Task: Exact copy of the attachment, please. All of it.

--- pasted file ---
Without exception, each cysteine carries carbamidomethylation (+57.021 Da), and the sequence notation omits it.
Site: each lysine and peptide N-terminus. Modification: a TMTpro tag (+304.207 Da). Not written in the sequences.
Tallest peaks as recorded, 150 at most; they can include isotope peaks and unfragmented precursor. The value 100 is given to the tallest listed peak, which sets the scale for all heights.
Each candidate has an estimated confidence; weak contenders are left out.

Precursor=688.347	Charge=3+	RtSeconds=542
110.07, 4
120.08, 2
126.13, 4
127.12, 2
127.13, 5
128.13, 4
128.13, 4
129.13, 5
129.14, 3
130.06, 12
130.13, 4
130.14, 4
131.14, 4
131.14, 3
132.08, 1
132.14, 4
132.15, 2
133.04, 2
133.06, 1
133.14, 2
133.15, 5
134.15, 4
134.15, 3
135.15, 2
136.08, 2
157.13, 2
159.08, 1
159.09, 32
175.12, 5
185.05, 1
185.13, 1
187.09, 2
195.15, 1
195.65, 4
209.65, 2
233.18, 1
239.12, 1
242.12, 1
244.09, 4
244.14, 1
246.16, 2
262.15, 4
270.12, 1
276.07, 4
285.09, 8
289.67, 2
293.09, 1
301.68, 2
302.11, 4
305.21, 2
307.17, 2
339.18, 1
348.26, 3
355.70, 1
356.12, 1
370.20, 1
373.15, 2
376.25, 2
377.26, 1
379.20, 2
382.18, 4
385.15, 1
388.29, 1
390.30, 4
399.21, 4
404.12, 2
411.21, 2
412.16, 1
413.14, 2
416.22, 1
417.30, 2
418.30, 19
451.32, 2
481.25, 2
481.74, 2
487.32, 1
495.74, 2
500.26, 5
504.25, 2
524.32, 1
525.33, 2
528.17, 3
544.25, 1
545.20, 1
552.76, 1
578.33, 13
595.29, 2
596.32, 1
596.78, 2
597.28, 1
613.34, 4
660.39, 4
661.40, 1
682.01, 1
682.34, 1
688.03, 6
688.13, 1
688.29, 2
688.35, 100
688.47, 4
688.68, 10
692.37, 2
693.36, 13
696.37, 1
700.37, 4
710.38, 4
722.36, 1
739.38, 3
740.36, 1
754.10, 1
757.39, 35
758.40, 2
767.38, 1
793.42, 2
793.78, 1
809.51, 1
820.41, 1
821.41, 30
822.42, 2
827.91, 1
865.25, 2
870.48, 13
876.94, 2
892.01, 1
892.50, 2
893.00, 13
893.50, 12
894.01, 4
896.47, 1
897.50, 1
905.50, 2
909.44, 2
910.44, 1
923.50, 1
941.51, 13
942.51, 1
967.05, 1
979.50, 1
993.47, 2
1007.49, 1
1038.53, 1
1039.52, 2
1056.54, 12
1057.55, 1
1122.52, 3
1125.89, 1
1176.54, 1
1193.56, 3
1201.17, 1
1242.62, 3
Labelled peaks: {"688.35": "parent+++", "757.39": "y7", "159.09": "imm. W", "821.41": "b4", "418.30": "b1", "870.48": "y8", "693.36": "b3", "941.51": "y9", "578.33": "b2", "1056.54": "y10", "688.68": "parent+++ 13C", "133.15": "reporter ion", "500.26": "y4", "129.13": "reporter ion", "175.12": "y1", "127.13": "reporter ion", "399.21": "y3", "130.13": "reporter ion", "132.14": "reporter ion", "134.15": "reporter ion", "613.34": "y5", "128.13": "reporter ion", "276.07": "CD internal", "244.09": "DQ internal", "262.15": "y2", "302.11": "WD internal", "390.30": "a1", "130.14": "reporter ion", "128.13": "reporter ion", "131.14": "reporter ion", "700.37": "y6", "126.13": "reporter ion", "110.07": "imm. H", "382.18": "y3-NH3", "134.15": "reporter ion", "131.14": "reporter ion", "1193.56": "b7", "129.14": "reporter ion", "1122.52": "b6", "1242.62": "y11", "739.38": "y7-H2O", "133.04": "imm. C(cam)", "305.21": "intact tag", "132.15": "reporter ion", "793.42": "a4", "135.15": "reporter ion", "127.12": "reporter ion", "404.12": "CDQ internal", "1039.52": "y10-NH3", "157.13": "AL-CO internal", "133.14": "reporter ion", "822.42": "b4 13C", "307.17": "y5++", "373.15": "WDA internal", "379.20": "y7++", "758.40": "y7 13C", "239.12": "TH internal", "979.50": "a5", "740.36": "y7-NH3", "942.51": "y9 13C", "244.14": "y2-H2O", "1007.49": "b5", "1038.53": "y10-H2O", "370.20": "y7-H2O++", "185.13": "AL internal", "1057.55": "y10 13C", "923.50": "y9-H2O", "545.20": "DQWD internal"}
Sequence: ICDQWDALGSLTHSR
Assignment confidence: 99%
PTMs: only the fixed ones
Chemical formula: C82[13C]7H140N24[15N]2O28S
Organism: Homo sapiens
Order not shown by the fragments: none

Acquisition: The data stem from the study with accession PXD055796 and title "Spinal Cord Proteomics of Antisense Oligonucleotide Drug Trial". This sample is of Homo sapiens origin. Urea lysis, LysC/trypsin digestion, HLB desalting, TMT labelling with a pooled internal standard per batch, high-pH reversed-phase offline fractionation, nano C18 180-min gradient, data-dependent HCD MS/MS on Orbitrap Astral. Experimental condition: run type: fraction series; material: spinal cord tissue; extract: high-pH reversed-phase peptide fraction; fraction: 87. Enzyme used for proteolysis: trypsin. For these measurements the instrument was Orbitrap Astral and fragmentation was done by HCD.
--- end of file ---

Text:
Without exception, each cysteine carries carbamidomethylation (+57.021 Da), and the sequence notation omits it.
Site: each lysine and peptide N-terminus. Modification: a TMTpro tag (+304.207 Da). Not written in the sequences.
Tallest peaks as recorded, 150 at most; they can include isotope peaks and unfragmented precursor. The value 100 is given to the tallest listed peak, which sets the scale for all heights.
Each candidate has an estimated confidence; weak contenders are left out.

Precursor=688.347	Charge=3+	RtSeconds=542
110.07, 4
120.08, 2
126.13, 4
127.12, 2
127.13, 5
128.13, 4
128.13, 4
129.13, 5
129.14, 3
130.06, 12
130.13, 4
130.14, 4
131.14, 4
131.14, 3
132.08, 1
132.14, 4
132.15, 2
133.04, 2
133.06, 1
133.14, 2
133.15, 5
134.15, 4
134.15, 3
135.15, 2
136.08, 2
157.13, 2
159.08, 1
159.09, 32
175.12, 5
185.05, 1
185.13, 1
187.09, 2
195.15, 1
195.65, 4
209.65, 2
233.18, 1
239.12, 1
242.12, 1
244.09, 4
244.14, 1
246.16, 2
262.15, 4
270.12, 1
276.07, 4
285.09, 8
289.67, 2
293.09, 1
301.68, 2
302.11, 4
305.21, 2
307.17, 2
339.18, 1
348.26, 3
355.70, 1
356.12, 1
370.20, 1
373.15, 2
376.25, 2
377.26, 1
379.20, 2
382.18, 4
385.15, 1
388.29, 1
390.30, 4
399.21, 4
404.12, 2
411.21, 2
412.16, 1
413.14, 2
416.22, 1
417.30, 2
418.30, 19
451.32, 2
481.25, 2
481.74, 2
487.32, 1
495.74, 2
500.26, 5
504.25, 2
524.32, 1
525.33, 2
528.17, 3
544.25, 1
545.20, 1
552.76, 1
578.33, 13
595.29, 2
596.32, 1
596.78, 2
597.28, 1
613.34, 4
660.39, 4
661.40, 1
682.01, 1
682.34, 1
688.03, 6
688.13, 1
688.29, 2
688.35, 100
688.47, 4
688.68, 10
692.37, 2
693.36, 13
696.37, 1
700.37, 4
710.38, 4
722.36, 1
739.38, 3
740.36, 1
754.10, 1
757.39, 35
758.40, 2
767.38, 1
793.42, 2
793.78, 1
809.51, 1
820.41, 1
821.41, 30
822.42, 2
827.91, 1
865.25, 2
870.48, 13
876.94, 2
892.01, 1
892.50, 2
893.00, 13
893.50, 12
894.01, 4
896.47, 1
897.50, 1
905.50, 2
909.44, 2
910.44, 1
923.50, 1
941.51, 13
942.51, 1
967.05, 1
979.50, 1
993.47, 2
1007.49, 1
1038.53, 1
1039.52, 2
1056.54, 12
1057.55, 1
1122.52, 3
1125.89, 1
1176.54, 1
1193.56, 3
1201.17, 1
1242.62, 3
Labelled peaks: {"688.35": "parent+++", "757.39": "y7", "159.09": "imm. W", "821.41": "b4", "418.30": "b1", "870.48": "y8", "693.36": "b3", "941.51": "y9", "578.33": "b2", "1056.54": "y10", "688.68": "parent+++ 13C", "133.15": "reporter ion", "500.26": "y4", "129.13": "reporter ion", "175.12": "y1", "127.13": "reporter ion", "399.21": "y3", "130.13": "reporter ion", "132.14": "reporter ion", "134.15": "reporter ion", "613.34": "y5", "128.13": "reporter ion", "276.07": "CD internal", "244.09": "DQ internal", "262.15": "y2", "302.11": "WD internal", "390.30": "a1", "130.14": "reporter ion", "128.13": "reporter ion", "131.14": "reporter ion", "700.37": "y6", "126.13": "reporter ion", "110.07": "imm. H", "382.18": "y3-NH3", "134.15": "reporter ion", "131.14": "reporter ion", "1193.56": "b7", "129.14": "reporter ion", "1122.52": "b6", "1242.62": "y11", "739.38": "y7-H2O", "133.04": "imm. C(cam)", "305.21": "intact tag", "132.15": "reporter ion", "793.42": "a4", "135.15": "reporter ion", "127.12": "reporter ion", "404.12": "CDQ internal", "1039.52": "y10-NH3", "157.13": "AL-CO internal", "133.14": "reporter ion", "822.42": "b4 13C", "307.17": "y5++", "373.15": "WDA internal", "379.20": "y7++", "758.40": "y7 13C", "239.12": "TH internal", "979.50": "a5", "740.36": "y7-NH3", "942.51": "y9 13C", "244.14": "y2-H2O", "1007.49": "b5", "1038.53": "y10-H2O", "370.20": "y7-H2O++", "185.13": "AL internal", "1057.55": "y10 13C", "923.50": "y9-H2O", "545.20": "DQWD internal"}
Sequence: ICDQWDALGSLTHSR
Assignment confidence: 99%
PTMs: only the fixed ones
Chemical formula: C82[13C]7H140N24[15N]2O28S
Organism: Homo sapiens
Order not shown by the fragments: none

Acquisition: The data stem from the study with accession PXD055796 and title "Spinal Cord Proteomics of Antisense Oligonucleotide Drug Trial". This sample is of Homo sapiens origin. Urea lysis, LysC/trypsin digestion, HLB desalting, TMT labelling with a pooled internal standard per batch, high-pH reversed-phase offline fractionation, nano C18 180-min gradient, data-dependent HCD MS/MS on Orbitrap Astral. Experimental condition: run type: fraction series; material: spinal cord tissue; extract: high-pH reversed-phase peptide fraction; fraction: 87. Enzyme used for proteolysis: trypsin. For these measurements the instrument was Orbitrap Astral and fragmentation was done by HCD.